Who would have thought that within President Barack Obama beats the heart of a civil rights antediluvian?
Could Obama, beloved of the American Civil Liberties Union, be guilty of harboring thoughts of calling down a fatal drone attack on an American citizen on U.S. soil without benefit of trial?
I never heard him say so. And I doubt that he would. Yet, the suspicion that he would do such an astonishing thing has raised one of the most consequential constitutional debates of the decade: What powers does the commander in chief possess to conduct war to defend American citizens and how assured is the right of U.S. citizens to enjoy justice under the law, as they are guaranteed by the Sixth Amendment.
Battles over the balance of constitutionally endowed citizen rights and government powers have been raging since the republic's creation. Like the constitutional debate over gun rights, those debates seem never-ending. But unlike gun rights, I think this one has been resolved. At least for now and without robed justices handing down an edict. At least, it is hoped so.
A short recap: At first the debate centered on the question of whether the president had authority to use a drone — an unmanned, remotely guided and armed aircraft — to kill a U.S citizen who is an enemy combatant abroad, without trial. We know of only one that has: Anwar al-Awlaki, the American-born cleric who was killed in a drone strike in Yemen in 2011.
And hurray for that. To oversimplify, the weight of the evidence in my view is that the president can. But whether a citizen on American soil who is an enemy combatant can be killed in similar manner without due process and solely on the authority of the executive branch of the government is a different question requiring separate analysis.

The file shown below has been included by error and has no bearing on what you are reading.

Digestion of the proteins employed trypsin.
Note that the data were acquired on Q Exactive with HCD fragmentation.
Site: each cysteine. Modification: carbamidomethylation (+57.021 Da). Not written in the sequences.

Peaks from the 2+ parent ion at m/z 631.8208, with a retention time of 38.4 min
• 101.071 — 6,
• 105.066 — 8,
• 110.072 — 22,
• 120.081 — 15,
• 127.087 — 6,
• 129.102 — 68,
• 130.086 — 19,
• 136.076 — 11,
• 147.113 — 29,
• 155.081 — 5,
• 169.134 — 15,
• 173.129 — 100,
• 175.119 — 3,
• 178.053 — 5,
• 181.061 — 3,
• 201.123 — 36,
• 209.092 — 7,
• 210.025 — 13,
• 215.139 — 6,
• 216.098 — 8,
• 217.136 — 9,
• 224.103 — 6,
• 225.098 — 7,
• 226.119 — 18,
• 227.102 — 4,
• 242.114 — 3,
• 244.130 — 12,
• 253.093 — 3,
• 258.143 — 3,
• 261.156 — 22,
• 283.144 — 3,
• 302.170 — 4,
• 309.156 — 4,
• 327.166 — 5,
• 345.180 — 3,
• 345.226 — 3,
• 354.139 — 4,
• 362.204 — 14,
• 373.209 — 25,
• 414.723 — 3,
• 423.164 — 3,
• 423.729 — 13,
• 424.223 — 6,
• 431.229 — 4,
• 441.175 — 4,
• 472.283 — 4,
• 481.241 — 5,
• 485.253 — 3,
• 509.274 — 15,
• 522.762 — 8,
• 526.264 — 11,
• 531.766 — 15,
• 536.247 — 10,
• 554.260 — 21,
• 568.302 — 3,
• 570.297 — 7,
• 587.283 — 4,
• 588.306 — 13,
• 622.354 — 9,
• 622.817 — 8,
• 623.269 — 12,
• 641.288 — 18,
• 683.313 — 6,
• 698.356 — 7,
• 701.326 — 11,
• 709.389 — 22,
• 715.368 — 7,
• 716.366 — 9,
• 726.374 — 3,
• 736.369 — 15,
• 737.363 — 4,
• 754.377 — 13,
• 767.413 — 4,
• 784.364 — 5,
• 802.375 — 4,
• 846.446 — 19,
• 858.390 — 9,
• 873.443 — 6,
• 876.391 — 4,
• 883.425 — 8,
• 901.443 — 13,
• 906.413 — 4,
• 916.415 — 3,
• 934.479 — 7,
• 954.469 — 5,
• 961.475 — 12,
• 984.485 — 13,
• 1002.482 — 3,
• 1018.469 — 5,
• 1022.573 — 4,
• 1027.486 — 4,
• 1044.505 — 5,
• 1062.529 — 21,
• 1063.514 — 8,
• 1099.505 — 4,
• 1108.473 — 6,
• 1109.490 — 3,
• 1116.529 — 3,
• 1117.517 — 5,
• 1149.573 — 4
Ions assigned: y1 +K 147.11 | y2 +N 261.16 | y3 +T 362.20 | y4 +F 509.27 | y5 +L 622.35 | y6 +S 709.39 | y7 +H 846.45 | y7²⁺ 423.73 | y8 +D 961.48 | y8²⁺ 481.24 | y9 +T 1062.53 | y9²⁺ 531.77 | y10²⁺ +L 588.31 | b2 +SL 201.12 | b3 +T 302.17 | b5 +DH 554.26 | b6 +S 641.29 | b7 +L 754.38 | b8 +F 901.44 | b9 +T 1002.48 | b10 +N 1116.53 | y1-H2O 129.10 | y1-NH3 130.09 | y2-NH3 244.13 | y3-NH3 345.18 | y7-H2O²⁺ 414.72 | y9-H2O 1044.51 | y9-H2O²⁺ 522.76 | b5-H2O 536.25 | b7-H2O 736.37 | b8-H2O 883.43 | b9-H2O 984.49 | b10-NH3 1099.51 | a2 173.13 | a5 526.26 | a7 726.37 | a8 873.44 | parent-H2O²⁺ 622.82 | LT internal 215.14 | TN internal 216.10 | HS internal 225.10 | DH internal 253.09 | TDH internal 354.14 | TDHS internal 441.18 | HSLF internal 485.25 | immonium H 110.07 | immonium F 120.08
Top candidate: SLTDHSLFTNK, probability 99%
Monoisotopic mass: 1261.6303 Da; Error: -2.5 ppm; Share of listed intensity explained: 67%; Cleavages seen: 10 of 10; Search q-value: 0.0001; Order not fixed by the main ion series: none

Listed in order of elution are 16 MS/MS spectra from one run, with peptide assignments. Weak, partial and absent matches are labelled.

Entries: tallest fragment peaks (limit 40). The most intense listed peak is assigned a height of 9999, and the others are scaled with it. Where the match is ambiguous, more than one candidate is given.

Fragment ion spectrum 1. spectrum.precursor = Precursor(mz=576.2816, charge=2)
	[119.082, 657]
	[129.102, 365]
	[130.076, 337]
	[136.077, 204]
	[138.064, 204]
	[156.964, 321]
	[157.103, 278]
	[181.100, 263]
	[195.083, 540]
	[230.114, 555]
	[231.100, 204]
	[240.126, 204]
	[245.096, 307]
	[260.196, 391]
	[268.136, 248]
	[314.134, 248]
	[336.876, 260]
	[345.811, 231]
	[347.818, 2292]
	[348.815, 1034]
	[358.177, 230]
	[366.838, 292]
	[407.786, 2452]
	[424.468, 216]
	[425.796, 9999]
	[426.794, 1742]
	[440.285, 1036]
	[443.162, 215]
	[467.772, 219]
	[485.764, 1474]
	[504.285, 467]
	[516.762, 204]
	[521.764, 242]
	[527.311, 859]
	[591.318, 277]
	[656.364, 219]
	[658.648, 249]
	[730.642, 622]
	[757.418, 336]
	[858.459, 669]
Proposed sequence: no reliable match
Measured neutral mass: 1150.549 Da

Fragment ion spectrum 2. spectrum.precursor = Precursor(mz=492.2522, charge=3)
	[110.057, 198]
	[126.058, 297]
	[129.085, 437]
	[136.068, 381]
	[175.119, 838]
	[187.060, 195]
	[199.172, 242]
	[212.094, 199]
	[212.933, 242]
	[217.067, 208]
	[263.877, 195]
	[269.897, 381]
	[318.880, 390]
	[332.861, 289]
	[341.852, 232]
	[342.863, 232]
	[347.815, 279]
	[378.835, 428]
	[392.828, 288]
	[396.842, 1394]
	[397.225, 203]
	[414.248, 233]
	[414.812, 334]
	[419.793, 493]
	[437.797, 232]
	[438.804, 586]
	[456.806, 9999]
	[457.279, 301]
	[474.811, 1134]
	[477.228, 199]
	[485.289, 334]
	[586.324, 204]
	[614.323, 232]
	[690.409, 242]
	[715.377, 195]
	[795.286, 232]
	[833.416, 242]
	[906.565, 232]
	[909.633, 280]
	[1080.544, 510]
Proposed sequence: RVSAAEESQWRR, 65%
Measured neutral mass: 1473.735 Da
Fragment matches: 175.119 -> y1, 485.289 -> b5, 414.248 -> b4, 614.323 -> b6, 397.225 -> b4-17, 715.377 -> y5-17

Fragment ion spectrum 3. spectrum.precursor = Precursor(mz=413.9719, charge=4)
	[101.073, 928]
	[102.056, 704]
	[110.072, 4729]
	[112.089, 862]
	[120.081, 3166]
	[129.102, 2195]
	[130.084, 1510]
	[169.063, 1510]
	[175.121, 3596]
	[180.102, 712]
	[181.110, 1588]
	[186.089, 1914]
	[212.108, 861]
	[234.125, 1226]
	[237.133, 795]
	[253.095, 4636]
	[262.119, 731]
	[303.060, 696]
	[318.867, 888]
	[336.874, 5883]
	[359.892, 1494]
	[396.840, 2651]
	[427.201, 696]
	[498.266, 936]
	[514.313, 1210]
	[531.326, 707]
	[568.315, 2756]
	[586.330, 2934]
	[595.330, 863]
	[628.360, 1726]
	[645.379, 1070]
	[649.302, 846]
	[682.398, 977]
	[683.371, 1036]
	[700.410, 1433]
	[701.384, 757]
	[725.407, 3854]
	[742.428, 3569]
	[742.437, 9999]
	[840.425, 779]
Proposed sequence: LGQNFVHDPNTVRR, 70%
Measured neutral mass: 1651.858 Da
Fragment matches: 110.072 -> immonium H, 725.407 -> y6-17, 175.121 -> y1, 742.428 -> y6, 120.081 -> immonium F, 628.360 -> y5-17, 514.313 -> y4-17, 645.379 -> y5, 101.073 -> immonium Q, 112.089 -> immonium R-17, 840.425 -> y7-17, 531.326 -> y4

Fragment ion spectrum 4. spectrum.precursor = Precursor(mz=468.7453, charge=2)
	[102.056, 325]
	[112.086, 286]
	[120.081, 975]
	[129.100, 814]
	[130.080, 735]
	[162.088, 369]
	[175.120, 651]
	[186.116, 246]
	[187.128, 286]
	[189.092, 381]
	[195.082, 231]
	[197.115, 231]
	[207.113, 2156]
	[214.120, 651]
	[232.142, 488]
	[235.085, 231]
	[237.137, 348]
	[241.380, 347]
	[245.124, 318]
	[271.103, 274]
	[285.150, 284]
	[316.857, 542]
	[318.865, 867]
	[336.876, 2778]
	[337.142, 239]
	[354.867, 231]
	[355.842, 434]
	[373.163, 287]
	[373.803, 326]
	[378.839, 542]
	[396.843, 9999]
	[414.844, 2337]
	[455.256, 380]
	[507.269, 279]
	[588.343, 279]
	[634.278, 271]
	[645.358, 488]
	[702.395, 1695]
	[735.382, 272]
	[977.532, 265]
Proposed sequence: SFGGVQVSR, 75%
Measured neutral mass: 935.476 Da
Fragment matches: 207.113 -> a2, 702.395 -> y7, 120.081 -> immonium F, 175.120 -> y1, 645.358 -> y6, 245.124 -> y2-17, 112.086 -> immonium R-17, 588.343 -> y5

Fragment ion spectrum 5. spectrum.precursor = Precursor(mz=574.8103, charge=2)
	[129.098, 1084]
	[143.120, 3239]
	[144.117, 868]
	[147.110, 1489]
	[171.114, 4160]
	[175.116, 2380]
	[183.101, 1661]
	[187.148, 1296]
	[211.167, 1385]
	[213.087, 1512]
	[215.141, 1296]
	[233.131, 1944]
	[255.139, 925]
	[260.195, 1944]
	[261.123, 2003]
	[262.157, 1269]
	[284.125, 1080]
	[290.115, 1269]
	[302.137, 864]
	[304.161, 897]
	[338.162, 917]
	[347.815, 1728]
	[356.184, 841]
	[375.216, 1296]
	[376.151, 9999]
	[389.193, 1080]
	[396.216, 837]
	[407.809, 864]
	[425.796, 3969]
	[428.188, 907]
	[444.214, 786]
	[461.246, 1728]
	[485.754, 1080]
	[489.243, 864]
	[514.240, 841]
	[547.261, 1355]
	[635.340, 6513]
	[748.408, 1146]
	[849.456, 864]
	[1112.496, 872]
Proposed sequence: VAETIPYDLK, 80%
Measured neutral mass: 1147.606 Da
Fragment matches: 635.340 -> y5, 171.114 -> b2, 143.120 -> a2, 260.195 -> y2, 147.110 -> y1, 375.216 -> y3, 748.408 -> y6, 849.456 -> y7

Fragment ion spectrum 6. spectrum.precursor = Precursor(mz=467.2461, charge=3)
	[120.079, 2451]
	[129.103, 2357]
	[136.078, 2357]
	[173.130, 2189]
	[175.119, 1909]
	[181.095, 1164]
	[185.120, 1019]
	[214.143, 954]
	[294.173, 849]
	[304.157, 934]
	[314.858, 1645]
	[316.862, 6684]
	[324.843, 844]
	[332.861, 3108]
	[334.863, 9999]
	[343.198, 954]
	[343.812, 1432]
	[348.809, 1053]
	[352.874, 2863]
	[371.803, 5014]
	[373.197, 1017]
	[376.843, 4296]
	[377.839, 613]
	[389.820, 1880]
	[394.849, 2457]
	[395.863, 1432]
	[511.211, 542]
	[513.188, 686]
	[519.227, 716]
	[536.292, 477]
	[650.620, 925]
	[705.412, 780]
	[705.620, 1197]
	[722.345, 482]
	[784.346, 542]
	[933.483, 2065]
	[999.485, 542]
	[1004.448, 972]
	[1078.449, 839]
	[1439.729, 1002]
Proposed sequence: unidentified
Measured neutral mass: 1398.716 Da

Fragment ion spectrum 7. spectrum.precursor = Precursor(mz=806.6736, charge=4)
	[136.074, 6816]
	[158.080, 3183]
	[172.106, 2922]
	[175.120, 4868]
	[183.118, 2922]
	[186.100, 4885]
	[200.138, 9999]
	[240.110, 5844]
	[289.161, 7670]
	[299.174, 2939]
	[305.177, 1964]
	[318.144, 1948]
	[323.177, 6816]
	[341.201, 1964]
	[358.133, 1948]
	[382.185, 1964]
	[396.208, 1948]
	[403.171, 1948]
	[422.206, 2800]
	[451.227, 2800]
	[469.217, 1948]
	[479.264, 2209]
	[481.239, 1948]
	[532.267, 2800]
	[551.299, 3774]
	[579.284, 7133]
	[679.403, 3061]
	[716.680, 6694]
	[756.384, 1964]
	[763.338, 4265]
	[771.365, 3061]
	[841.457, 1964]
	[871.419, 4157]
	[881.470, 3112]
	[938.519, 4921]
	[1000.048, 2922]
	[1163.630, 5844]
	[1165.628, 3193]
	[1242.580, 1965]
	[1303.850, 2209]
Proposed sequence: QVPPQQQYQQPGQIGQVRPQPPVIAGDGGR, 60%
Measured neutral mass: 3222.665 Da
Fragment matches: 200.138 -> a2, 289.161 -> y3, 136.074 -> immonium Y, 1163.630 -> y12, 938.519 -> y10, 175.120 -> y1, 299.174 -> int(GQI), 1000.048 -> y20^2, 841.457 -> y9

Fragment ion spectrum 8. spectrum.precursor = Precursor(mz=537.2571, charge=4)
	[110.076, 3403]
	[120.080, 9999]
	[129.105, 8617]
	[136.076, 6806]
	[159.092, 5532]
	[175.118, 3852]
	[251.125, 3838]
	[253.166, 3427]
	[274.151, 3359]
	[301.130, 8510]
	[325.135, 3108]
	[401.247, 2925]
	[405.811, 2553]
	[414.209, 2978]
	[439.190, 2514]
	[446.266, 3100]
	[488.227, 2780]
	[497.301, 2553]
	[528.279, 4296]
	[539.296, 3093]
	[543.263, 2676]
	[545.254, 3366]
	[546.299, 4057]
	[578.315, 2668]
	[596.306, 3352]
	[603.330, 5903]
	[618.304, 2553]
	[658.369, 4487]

For many Americans, including myself, it's a stunning violation of the right of due process. But the suspicion unfortunately was raised that the Obama administration might engage in such unconscionable conduct by its hesitant and muddled responses to questions over whether it can posed by Sen. Rand Paul, R-Ky., and others. Good for Paul for asking, whatever offense to Senate comity he caused.
The administration's responses amounted to pettifogging in which a clear "no" was not discernible. Suspicion about the administration's intent has been fed by White House actions that have corroded its credibility: Its self-serving and deceitful explanations for the Benghazi, Libya, terrorist attack that killed four Americans. And its determination, as revealed by a leaked Agriculture Department field office memo, to make the budget sequester as painful as possible for Americans. Both of those reprehensible actions were done for political purpose.
Administration officials eventually were forced to issue written letters with greater clarity. Newly confirmed CIA director John Brennan wrote Paul on March 5 that the CIA absolutely cannot and will not conduct such operations on American soil. And after too much hemming and hawing, Attorney General Eric Holder wrote: "Does the president have the authority to use a weaponized drone to kill an American not engaged in combat on U.S. soil? The answer to that is no."
Still, Ryan Goodman, co-chair of the New York University Center for Human Rights and Global Justice, found a loophole: The promise not to use drones to kill Americans on U.S. soil as long as they were not "engaged in combat." "By declining to specify what it means to be 'engaged in combat,' the letter does not foreclose the possible scenario — however hypothetical — of a military drone strike, against a United States citizen, on American soil," he wrote in a New York Times op-ed.
And so it goes. It says something about the Obama administration that a part of the president's base does not support him on this — posing the same kind of potential split in the Democratic Party as it does to Republicans. But the politics are so much less important than the substance.
Would Obama in the face of such utter denials be fool enough to launch such an attack? Only if he'd want to face impeachment, as demanded by a misled and outraged public.
Dennis Byrne, a Chicago writer, blogs in The Barbershop on chicagonow.com.Copyright © 2015, The Baltimore Sun